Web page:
Managing complex engineering projects: What can we learn from the evolving digital footprint?

Ben Hicks*, Steve Culley, James Gopsill, Chris Snider

*Corresponding author for this work

Research output: Contribution to journalReview article (Academic Journal)

Abstract

The challenges of managing large complex engineering projects, such as those involving the design of infrastructure, aerospace and industrial systems; are widely acknowledged. While there exists a mature set of project management tools and methods, many of today's projects overrun in terms of both time and cost. Existing literature attributes these overruns to factors such as: unforeseen dependencies, a lack of understanding, late changes, poor communication, limited resource availability (inc. personnel), incomplete data and aspects of culture and planning. Fundamental to overcoming these factors belies the challenge of how management information relating to them can be provided, and done so in a cost eff; ective manner. Motivated by this challenge, recent research has demonstrated how management information can be automatically generated from the evolving digital footprint of an engineering project, which encompasses a broad range of data types and sources. In contrast to existing work that reports the generation, verification and application of methods for generating management information, this paper reviews all the reported methods to appraise the scope of management information that can be automatically generated from the digital footprint. In so doing, the paper presents a reference model for the generation of managerial information from the digital footprint, an appraisal of 27 methods, and a critical reflection of the scope and generalisability of data-driven project management methods. Key findings from the appraisal include the role of email in providing insights into potential issues, the role of computer models in automatically eliciting process and product dependencies, and the role of project documentation in assessing project norms. The critical reflection also raises issues such as privacy, highlights the enabling technologies, and presents opportunities for new Business Intelligence tools that are based on real-time monitoring and analysis of digital footprints.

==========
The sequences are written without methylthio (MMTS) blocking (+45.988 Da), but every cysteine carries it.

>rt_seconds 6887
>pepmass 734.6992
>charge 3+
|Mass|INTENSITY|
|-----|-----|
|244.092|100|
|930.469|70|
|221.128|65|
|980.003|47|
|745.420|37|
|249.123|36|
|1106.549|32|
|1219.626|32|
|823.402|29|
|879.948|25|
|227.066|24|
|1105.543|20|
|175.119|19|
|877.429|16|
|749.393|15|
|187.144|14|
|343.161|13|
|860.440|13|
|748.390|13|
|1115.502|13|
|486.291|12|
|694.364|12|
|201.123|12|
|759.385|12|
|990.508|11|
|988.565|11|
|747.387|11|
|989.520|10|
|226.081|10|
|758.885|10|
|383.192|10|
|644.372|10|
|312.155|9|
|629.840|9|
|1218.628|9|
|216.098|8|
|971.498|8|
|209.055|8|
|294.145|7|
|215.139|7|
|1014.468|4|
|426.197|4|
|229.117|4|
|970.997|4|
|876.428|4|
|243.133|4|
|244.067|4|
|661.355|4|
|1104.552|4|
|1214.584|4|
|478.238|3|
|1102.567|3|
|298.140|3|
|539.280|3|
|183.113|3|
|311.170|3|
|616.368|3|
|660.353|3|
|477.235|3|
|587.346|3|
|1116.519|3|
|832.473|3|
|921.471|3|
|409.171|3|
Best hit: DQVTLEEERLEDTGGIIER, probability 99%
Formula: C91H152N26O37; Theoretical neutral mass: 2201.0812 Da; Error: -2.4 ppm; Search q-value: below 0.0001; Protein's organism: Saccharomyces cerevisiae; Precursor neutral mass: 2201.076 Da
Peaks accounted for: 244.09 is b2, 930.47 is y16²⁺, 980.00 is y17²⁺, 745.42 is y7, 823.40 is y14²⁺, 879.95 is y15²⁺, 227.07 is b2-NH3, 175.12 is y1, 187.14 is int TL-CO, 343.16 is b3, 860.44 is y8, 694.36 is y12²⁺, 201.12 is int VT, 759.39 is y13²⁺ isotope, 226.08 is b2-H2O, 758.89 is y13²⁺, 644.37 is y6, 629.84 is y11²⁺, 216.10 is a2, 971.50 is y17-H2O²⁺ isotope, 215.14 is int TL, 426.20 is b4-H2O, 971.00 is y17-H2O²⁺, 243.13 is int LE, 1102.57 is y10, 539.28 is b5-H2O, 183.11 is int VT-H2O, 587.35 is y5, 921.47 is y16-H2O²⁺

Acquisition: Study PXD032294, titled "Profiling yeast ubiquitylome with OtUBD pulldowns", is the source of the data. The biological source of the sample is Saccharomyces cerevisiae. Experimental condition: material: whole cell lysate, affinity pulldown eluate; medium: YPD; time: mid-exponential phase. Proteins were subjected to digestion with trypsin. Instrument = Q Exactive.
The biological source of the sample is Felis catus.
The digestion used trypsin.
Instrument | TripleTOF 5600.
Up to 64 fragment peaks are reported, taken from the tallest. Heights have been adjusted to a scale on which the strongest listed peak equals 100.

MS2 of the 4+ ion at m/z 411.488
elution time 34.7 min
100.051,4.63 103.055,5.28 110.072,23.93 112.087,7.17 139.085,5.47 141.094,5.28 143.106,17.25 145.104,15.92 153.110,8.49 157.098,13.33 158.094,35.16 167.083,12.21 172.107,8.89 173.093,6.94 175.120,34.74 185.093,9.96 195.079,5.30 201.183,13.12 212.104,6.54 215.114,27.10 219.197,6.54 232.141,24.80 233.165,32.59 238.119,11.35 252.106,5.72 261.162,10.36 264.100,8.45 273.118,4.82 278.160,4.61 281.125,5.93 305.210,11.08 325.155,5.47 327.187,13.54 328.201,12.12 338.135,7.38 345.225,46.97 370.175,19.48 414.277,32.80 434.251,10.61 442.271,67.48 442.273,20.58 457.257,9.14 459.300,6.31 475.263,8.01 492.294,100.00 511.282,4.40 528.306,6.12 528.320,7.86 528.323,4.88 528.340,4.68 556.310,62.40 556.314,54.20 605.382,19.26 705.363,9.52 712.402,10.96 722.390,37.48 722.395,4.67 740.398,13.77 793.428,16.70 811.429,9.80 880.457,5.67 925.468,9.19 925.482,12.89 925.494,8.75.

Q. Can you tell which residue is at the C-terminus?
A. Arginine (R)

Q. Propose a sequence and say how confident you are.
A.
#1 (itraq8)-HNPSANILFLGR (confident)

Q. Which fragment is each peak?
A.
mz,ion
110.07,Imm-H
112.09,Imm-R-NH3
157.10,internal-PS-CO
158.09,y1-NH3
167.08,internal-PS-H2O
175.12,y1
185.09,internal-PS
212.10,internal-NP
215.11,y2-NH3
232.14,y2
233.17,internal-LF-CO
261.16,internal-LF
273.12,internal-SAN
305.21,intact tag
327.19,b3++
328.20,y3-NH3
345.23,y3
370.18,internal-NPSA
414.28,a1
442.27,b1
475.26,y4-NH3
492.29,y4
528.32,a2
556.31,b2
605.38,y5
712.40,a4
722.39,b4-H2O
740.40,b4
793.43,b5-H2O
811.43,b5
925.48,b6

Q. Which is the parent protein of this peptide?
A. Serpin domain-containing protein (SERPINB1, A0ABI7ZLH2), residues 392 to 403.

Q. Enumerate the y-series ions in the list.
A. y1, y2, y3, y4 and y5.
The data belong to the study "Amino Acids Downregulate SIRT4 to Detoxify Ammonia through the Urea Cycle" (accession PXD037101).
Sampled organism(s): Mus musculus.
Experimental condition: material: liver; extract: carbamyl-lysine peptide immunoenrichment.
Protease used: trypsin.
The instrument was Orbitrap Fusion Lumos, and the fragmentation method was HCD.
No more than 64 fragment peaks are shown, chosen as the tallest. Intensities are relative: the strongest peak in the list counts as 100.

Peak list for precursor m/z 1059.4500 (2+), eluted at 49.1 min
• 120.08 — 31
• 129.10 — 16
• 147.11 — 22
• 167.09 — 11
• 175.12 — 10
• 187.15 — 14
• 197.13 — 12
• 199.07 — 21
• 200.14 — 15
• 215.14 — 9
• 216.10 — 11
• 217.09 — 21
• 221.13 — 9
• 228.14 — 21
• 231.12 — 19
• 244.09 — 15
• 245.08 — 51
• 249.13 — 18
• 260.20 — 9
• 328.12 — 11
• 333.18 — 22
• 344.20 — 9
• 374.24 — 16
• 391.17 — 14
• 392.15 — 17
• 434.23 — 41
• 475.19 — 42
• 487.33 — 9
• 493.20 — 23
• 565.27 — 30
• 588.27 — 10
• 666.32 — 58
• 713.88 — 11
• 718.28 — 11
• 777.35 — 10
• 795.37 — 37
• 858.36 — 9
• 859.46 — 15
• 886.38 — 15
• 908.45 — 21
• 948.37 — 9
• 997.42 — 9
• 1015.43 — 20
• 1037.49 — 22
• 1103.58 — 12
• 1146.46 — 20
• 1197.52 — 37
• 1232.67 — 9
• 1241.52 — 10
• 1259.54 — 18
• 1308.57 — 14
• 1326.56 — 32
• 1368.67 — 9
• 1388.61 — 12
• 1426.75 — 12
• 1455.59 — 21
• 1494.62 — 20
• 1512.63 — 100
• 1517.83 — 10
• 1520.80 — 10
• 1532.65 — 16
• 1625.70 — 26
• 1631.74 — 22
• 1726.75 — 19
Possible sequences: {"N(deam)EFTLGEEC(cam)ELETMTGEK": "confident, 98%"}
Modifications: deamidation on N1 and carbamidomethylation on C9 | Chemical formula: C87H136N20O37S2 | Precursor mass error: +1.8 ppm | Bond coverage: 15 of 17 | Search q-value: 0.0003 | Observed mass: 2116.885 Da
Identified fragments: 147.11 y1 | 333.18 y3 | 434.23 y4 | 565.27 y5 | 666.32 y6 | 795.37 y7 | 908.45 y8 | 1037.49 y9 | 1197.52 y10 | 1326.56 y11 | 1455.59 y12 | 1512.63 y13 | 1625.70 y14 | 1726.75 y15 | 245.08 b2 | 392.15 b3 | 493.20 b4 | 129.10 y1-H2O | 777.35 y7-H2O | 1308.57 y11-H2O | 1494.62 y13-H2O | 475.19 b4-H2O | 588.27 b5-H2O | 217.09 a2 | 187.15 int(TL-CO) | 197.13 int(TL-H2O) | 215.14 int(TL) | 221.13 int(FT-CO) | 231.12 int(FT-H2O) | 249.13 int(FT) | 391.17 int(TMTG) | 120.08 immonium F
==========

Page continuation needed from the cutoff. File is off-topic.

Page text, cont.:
Original languageEnglish
Article number102016
JournalInternational Journal of Information Management
DOIs
Publication statusAccepted/In press - 1 Jan 2019

Keywords

  • Big Data
  • Business Intelligence
  • Knowledge Workers
  • Project Management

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